Notable Burmese films include "Love and Liquor" (1920), the country's first silent, fictional film; "Money Can't Buy It" (1932), the first Burmese sound film; "Tear of Pearl," a Cold War-era propaganda film; and "Nargis - When Time Stopped Breathing" (2010), a well-received documentary addressing damage caused by Cyclone Nargis.
The cinema of Burma, now known as Myanmar, has been transformed drastically over the course of the 20th century. Since its inception in 1910, Burmese film has served both as a means for artistic expression and as a tool of government propaganda. Ohn Maung recorded the country's first film, footage of a politician's funeral, and went on to make the lauded silent film "Love and Liquor" (1920).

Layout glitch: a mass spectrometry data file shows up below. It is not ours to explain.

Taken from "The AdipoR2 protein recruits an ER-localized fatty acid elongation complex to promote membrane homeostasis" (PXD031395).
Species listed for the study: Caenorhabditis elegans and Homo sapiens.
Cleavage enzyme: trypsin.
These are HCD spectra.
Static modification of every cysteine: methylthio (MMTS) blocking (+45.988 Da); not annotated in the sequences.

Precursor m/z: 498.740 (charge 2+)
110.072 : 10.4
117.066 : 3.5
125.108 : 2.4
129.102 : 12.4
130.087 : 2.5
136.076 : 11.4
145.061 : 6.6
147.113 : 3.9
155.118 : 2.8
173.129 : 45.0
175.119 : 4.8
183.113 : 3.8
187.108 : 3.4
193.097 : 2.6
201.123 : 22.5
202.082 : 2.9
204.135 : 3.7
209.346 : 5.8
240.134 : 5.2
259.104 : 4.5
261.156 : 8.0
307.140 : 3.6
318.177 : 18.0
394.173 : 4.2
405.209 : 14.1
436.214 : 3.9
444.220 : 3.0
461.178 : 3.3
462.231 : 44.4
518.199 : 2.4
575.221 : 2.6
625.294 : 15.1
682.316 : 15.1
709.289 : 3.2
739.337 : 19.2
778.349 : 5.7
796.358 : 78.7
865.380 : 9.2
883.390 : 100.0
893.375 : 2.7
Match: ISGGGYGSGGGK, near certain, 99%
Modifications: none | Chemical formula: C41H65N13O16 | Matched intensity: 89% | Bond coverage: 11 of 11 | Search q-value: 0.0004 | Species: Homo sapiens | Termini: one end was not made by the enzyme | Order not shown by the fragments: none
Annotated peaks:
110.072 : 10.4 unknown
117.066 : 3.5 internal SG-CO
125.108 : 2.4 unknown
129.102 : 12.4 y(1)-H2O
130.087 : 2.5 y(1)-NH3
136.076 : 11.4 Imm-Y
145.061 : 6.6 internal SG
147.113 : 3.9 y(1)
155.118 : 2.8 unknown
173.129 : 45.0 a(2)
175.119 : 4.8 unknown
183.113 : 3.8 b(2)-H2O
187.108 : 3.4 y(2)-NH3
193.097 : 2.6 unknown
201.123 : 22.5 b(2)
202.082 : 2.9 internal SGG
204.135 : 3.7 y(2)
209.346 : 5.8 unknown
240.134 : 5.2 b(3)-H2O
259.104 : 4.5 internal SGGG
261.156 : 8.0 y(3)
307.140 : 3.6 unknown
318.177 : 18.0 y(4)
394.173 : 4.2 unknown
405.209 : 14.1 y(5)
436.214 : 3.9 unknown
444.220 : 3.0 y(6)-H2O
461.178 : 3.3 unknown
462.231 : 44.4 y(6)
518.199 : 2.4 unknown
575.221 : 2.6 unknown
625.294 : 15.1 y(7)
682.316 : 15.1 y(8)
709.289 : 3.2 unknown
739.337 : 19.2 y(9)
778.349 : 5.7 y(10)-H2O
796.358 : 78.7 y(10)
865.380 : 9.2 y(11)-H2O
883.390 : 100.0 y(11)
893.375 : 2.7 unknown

Burmese film companies flourished in the 1920s and 1930s, attracting the attention of American film distributors, such as Fox of America. The 1940s and the Cold War era saw the government's influence on Burmese cinema. Pro-British and later pro-Kuomingtang force' propaganda were fed to the Burmese people through newsreels.
As of 2015, the country's cinema remains closely scrutinized and censored. However, contemporary Burmese filmmakers often screen their films independently or abroad to circumvent the censors. There is also a heightened interest in cinematic education at the university level.